At one point, we decided to watch a couple of videos that intend to contrast “get ahead habits” with “fall behind habits”. Both had excellent content, in some regards. Both were also deeply flawed, depending on context, perspective, and framing. This presented a challenge for me; I was viewing them from an awareness of other experiences that made some of the points in these videos… problematic. For one thing, I’ve told you that these were videos about getting ahead versus falling behind, but the content creators don’t actually frame them up that way at all; they say the videos are about “poor people” versus “rich people”. I found that, frankly, highly objectionable, and it kept getting in my way of my ability to listen deeply to the actual points being made, which in several cases had real value. More than anything, the implicit definition of “rich” as de facto equivalent with “successful”, “deserving”, or “good”, and of “poor” in a litany of negative ways presented with a shaming tone was super aggravating. The videos were purposefully made with a very particular demographic in mind; people who want to get ahead in life, from where they are right now. Rich versus poor is a common enough false dichotomy in our culture, and it’s also not uncommon to blame poor people for poverty, or to treat rich people as though they are also ethical, and deserving. I just also think it’s fucking mean to take that approach.

Here’s the thing, though; the content has value. The points being made were not in error, generally. The points were merely drastically over-simplified, lacking in nuance, and stripped of context – in order to make those points more obvious to an audience that may not understand. The terms “rich” and “poor” weren’t being defined with any clarity to provide context – rich is rich, and in the videos no distinction is made between wealth gained through ill means (fraud, theft, exploitation), inheritance, or good fortune, and wealth gained through skillful endeavors. Actually, and I think it is what was annoying me most, the videos very carefully imply that all wealth gained is a goodness, and eschew any discussion of ethics. Same with poverty. The content providers allow an implication that enduring poverty rests on the decision-making of the poor, without even a hat tip to misfortune, institutional racism, or the very real limitations our culture has placed on people’s access to the tools and knowledge that might ease their scramble from poverty to… not being held back by poverty. The content only has two options: rich or poor. No discussion of middle-class success… or any discussion of success versus wealth – conflating cash hoarding with success in life tends to lock out viewers who might see success quite differently than a mountain of cash.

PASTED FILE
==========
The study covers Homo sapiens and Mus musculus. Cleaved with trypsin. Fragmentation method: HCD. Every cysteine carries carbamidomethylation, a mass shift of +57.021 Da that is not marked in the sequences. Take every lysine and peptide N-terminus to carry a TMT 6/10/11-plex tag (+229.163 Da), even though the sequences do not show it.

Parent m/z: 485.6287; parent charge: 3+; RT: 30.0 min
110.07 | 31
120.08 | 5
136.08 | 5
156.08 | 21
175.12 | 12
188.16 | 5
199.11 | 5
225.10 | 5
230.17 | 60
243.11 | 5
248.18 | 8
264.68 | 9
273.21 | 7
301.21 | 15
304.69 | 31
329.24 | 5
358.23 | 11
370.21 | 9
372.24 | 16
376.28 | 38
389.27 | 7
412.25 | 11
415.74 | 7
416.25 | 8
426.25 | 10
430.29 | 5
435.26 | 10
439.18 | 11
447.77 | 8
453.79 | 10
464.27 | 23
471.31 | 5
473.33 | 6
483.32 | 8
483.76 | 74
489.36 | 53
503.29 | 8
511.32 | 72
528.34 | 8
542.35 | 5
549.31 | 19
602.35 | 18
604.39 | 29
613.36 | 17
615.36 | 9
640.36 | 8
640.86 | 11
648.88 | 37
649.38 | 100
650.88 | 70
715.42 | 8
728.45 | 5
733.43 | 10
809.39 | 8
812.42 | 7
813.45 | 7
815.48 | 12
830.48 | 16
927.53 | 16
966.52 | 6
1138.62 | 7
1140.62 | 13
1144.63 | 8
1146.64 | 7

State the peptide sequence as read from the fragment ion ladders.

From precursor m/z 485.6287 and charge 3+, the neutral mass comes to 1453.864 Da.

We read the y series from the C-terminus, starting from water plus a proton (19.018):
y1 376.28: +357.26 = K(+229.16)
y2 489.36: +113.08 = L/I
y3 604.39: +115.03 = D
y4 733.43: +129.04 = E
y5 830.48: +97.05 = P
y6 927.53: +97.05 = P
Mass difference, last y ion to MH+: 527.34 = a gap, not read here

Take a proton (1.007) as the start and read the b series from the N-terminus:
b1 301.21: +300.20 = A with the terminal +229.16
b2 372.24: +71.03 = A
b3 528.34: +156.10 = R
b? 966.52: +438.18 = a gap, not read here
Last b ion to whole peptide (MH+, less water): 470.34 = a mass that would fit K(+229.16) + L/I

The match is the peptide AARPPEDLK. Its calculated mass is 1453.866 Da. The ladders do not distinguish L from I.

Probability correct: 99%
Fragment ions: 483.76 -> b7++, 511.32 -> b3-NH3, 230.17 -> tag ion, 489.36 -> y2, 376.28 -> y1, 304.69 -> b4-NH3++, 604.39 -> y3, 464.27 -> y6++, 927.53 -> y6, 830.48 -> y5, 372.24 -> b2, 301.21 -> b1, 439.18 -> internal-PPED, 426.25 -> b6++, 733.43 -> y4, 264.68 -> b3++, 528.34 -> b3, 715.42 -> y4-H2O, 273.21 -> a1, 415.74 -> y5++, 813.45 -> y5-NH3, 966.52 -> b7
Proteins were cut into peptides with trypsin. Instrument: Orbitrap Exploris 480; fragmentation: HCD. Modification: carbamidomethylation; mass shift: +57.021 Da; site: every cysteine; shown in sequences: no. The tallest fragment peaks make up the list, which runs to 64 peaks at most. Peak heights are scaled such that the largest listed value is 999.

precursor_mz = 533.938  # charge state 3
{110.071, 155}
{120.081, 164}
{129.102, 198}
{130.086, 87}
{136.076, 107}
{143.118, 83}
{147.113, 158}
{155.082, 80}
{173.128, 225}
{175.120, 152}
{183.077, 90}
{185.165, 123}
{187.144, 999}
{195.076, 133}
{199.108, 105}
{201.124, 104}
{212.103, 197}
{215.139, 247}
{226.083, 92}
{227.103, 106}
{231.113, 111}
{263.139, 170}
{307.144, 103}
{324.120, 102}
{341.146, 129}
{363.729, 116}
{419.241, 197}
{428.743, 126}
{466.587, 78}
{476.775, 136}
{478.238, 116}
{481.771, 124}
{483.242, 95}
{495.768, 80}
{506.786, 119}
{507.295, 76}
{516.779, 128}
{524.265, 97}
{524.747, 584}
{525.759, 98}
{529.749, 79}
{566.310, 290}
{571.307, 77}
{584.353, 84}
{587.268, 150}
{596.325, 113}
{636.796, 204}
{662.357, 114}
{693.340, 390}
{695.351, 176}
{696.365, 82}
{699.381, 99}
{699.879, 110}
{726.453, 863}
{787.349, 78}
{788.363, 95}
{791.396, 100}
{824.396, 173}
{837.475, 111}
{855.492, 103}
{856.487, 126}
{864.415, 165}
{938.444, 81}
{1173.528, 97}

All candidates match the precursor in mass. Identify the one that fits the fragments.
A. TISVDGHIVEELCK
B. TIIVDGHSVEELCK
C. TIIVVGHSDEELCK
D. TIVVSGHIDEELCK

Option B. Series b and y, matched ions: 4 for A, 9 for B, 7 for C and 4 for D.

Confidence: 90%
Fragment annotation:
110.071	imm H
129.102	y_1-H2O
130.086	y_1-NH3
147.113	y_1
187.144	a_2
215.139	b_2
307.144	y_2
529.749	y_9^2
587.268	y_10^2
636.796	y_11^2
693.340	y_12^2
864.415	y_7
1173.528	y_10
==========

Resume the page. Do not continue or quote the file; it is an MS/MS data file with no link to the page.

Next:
I watched them again this morning, and considered the points from many angles, allowing myself to “talk back” to the faceless narrator. I got more from them the second time through. I still think the content could have been more nuanced, deeper, more authentic, and more informed by explicit discussion of ethics, success, and happiness “metrics” that are more legitimate than a bank balance. I ask too much; the content provider knows their trade. I am not their audience – I am an eavesdropper gleaning something useful from a discussion that doesn’t have much to do with me, really. The target audience may not have the will or interest in also learning to live well, behave ethically, be their best selves, and treat others (and the world) well. They aren’t there yet. They just don’t want to be poor. An understandable position to take, and I hope they succeed at escaping poverty.

I hear my Traveling Partner stir in the other room. The weekend is here. I smile and finish my cold coffee. It’s time to begin again. 😀